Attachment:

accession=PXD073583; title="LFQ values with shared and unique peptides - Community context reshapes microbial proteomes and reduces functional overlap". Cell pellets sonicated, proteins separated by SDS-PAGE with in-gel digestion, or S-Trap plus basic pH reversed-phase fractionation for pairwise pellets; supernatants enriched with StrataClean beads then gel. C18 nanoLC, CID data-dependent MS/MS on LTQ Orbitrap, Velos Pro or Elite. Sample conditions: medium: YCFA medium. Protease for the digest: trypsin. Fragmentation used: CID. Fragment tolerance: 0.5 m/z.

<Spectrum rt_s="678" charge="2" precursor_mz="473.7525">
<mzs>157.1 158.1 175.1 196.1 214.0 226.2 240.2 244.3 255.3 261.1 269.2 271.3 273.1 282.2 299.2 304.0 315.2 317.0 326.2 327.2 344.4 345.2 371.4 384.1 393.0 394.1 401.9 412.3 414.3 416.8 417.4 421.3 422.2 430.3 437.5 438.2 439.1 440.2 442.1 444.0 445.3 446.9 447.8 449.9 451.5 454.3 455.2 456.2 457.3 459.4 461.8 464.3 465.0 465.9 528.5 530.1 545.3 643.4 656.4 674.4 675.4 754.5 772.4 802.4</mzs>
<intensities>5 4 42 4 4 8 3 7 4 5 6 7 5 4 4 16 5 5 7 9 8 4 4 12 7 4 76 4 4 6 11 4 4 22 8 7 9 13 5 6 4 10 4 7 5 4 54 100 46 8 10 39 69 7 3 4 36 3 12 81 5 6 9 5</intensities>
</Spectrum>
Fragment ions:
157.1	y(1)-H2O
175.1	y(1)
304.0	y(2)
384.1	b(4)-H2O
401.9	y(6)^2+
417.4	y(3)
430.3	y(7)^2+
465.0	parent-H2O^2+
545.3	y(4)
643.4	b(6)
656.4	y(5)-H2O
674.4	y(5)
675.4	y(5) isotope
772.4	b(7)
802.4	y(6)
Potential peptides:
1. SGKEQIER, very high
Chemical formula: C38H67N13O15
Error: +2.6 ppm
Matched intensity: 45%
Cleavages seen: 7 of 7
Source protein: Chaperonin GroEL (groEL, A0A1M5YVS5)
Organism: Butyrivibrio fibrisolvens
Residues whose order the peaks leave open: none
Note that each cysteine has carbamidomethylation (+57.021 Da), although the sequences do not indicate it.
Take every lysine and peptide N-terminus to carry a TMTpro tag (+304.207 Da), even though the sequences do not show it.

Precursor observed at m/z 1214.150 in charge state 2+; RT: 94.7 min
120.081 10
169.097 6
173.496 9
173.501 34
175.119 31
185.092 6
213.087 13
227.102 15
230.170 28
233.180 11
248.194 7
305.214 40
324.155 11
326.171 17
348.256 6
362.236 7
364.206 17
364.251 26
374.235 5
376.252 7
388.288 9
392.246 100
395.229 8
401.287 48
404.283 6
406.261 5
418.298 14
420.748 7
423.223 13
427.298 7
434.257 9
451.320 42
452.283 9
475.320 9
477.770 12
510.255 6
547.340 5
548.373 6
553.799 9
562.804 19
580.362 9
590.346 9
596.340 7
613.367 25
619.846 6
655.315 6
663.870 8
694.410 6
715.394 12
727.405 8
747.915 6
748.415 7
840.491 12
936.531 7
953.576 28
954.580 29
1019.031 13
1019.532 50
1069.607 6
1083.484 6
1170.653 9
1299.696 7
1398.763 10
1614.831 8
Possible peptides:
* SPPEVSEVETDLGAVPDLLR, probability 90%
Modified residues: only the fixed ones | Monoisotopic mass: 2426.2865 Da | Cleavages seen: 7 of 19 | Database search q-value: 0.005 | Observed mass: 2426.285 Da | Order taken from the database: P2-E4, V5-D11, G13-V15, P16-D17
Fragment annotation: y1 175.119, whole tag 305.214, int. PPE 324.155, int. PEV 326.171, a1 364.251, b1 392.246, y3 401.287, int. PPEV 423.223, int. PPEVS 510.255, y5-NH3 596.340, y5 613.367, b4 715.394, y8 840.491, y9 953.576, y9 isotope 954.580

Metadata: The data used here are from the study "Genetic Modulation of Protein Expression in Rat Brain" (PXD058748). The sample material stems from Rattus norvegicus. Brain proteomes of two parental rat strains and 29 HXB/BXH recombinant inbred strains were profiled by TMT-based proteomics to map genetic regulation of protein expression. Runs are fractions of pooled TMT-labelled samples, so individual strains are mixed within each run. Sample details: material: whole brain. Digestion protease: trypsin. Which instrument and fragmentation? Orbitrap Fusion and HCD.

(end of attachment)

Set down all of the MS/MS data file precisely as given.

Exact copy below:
accession=PXD073583; title="LFQ values with shared and unique peptides - Community context reshapes microbial proteomes and reduces functional overlap". Cell pellets sonicated, proteins separated by SDS-PAGE with in-gel digestion, or S-Trap plus basic pH reversed-phase fractionation for pairwise pellets; supernatants enriched with StrataClean beads then gel. C18 nanoLC, CID data-dependent MS/MS on LTQ Orbitrap, Velos Pro or Elite. Sample conditions: medium: YCFA medium. Protease for the digest: trypsin. Fragmentation used: CID. Fragment tolerance: 0.5 m/z.

<Spectrum rt_s="678" charge="2" precursor_mz="473.7525">
<mzs>157.1 158.1 175.1 196.1 214.0 226.2 240.2 244.3 255.3 261.1 269.2 271.3 273.1 282.2 299.2 304.0 315.2 317.0 326.2 327.2 344.4 345.2 371.4 384.1 393.0 394.1 401.9 412.3 414.3 416.8 417.4 421.3 422.2 430.3 437.5 438.2 439.1 440.2 442.1 444.0 445.3 446.9 447.8 449.9 451.5 454.3 455.2 456.2 457.3 459.4 461.8 464.3 465.0 465.9 528.5 530.1 545.3 643.4 656.4 674.4 675.4 754.5 772.4 802.4</mzs>
<intensities>5 4 42 4 4 8 3 7 4 5 6 7 5 4 4 16 5 5 7 9 8 4 4 12 7 4 76 4 4 6 11 4 4 22 8 7 9 13 5 6 4 10 4 7 5 4 54 100 46 8 10 39 69 7 3 4 36 3 12 81 5 6 9 5</intensities>
</Spectrum>
Fragment ions:
157.1	y(1)-H2O
175.1	y(1)
304.0	y(2)
384.1	b(4)-H2O
401.9	y(6)^2+
417.4	y(3)
430.3	y(7)^2+
465.0	parent-H2O^2+
545.3	y(4)
643.4	b(6)
656.4	y(5)-H2O
674.4	y(5)
675.4	y(5) isotope
772.4	b(7)
802.4	y(6)
Potential peptides:
1. SGKEQIER, very high
Chemical formula: C38H67N13O15
Error: +2.6 ppm
Matched intensity: 45%
Cleavages seen: 7 of 7
Source protein: Chaperonin GroEL (groEL, A0A1M5YVS5)
Organism: Butyrivibrio fibrisolvens
Residues whose order the peaks leave open: none
Note that each cysteine has carbamidomethylation (+57.021 Da), although the sequences do not indicate it.
Take every lysine and peptide N-terminus to carry a TMTpro tag (+304.207 Da), even though the sequences do not show it.

Precursor observed at m/z 1214.150 in charge state 2+; RT: 94.7 min
120.081 10
169.097 6
173.496 9
173.501 34
175.119 31
185.092 6
213.087 13
227.102 15
230.170 28
233.180 11
248.194 7
305.214 40
324.155 11
326.171 17
348.256 6
362.236 7
364.206 17
364.251 26
374.235 5
376.252 7
388.288 9
392.246 100
395.229 8
401.287 48
404.283 6
406.261 5
418.298 14
420.748 7
423.223 13
427.298 7
434.257 9
451.320 42
452.283 9
475.320 9
477.770 12
510.255 6
547.340 5
548.373 6
553.799 9
562.804 19
580.362 9
590.346 9
596.340 7
613.367 25
619.846 6
655.315 6
663.870 8
694.410 6
715.394 12
727.405 8
747.915 6
748.415 7
840.491 12
936.531 7
953.576 28
954.580 29
1019.031 13
1019.532 50
1069.607 6
1083.484 6
1170.653 9
1299.696 7
1398.763 10
1614.831 8
Possible peptides:
* SPPEVSEVETDLGAVPDLLR, probability 90%
Modified residues: only the fixed ones | Monoisotopic mass: 2426.2865 Da | Cleavages seen: 7 of 19 | Database search q-value: 0.005 | Observed mass: 2426.285 Da | Order taken from the database: P2-E4, V5-D11, G13-V15, P16-D17
Fragment annotation: y1 175.119, whole tag 305.214, int. PPE 324.155, int. PEV 326.171, a1 364.251, b1 392.246, y3 401.287, int. PPEV 423.223, int. PPEVS 510.255, y5-NH3 596.340, y5 613.367, b4 715.394, y8 840.491, y9 953.576, y9 isotope 954.580

Metadata: The data used here are from the study "Genetic Modulation of Protein Expression in Rat Brain" (PXD058748). The sample material stems from Rattus norvegicus. Brain proteomes of two parental rat strains and 29 HXB/BXH recombinant inbred strains were profiled by TMT-based proteomics to map genetic regulation of protein expression. Runs are fractions of pooled TMT-labelled samples, so individual strains are mixed within each run. Sample details: material: whole brain. Digestion protease: trypsin. Which instrument and fragmentation? Orbitrap Fusion and HCD.